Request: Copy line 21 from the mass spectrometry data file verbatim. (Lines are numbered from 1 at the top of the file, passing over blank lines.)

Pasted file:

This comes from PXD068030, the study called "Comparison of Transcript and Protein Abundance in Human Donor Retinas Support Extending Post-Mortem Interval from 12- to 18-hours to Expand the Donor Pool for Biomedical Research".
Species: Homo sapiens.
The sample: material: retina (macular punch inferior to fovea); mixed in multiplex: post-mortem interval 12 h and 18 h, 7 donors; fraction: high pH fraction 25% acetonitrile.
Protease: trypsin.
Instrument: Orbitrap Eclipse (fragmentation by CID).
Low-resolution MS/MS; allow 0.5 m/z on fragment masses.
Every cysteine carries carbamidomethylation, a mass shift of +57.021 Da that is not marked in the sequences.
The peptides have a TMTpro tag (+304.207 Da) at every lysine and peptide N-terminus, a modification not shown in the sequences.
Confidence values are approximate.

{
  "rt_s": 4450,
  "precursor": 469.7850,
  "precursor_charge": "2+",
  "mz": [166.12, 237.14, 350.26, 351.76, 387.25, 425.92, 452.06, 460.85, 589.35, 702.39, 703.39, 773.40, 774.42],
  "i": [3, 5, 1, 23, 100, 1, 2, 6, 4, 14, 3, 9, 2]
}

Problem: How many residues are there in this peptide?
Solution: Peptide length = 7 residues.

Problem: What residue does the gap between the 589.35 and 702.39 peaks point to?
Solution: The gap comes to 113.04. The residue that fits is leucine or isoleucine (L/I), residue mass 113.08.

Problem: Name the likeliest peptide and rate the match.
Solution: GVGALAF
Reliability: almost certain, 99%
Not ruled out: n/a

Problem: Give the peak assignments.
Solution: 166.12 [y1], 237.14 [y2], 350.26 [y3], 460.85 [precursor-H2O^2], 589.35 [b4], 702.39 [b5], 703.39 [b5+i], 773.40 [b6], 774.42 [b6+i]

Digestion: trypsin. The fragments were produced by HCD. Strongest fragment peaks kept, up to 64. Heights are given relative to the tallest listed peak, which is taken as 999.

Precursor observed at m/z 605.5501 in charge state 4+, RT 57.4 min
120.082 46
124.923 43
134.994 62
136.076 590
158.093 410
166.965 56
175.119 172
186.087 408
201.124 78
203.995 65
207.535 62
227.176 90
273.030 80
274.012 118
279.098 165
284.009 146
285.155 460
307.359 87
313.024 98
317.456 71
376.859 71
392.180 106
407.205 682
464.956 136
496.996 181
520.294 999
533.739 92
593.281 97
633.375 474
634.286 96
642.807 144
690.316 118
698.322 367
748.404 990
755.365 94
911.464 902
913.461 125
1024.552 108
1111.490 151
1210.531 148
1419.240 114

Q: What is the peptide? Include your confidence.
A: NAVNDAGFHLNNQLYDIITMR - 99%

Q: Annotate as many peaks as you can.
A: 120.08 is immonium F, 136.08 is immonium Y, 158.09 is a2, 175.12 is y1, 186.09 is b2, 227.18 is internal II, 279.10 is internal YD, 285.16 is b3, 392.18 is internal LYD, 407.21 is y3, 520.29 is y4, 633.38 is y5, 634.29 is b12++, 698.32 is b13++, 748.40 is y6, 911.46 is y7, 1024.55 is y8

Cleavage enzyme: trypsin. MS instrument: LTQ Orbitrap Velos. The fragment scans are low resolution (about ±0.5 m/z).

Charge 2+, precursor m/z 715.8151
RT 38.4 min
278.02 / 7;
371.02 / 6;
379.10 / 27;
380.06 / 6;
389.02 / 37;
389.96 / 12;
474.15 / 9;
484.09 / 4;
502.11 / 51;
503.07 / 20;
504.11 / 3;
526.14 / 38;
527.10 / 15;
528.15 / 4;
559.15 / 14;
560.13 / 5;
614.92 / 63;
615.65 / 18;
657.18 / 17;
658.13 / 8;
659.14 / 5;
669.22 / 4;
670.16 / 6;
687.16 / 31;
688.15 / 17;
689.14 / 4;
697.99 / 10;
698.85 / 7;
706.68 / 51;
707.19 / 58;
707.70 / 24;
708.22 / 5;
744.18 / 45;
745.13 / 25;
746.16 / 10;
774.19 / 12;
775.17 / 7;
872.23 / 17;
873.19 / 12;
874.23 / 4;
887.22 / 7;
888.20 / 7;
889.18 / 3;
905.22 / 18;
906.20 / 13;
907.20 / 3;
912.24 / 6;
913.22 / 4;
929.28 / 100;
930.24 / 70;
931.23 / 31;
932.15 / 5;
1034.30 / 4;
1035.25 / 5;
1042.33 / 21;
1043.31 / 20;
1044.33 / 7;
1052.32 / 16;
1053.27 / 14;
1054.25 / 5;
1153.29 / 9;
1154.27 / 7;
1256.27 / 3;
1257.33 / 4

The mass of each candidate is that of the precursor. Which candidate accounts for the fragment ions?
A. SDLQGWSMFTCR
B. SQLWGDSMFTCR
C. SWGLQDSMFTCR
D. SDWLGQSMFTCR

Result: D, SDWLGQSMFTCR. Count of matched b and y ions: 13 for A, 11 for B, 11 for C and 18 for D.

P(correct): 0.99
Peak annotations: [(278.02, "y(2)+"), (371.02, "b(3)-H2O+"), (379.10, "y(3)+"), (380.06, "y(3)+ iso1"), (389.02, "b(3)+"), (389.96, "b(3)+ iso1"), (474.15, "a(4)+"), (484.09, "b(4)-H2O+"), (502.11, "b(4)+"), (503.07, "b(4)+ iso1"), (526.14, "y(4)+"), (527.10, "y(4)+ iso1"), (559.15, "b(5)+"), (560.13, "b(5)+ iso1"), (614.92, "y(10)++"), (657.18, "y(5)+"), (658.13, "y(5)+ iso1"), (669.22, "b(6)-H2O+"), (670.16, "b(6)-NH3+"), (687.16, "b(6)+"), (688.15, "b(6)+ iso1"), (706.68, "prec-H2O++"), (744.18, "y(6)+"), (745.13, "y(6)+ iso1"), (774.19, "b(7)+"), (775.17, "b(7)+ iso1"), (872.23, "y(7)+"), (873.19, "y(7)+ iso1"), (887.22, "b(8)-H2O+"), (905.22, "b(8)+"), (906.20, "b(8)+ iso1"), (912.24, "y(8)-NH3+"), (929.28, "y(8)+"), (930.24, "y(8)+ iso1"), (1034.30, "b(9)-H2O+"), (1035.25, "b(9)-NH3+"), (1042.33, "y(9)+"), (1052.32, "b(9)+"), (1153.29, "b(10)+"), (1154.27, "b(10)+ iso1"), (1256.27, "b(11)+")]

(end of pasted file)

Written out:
Problem: Name the likeliest peptide and rate the match.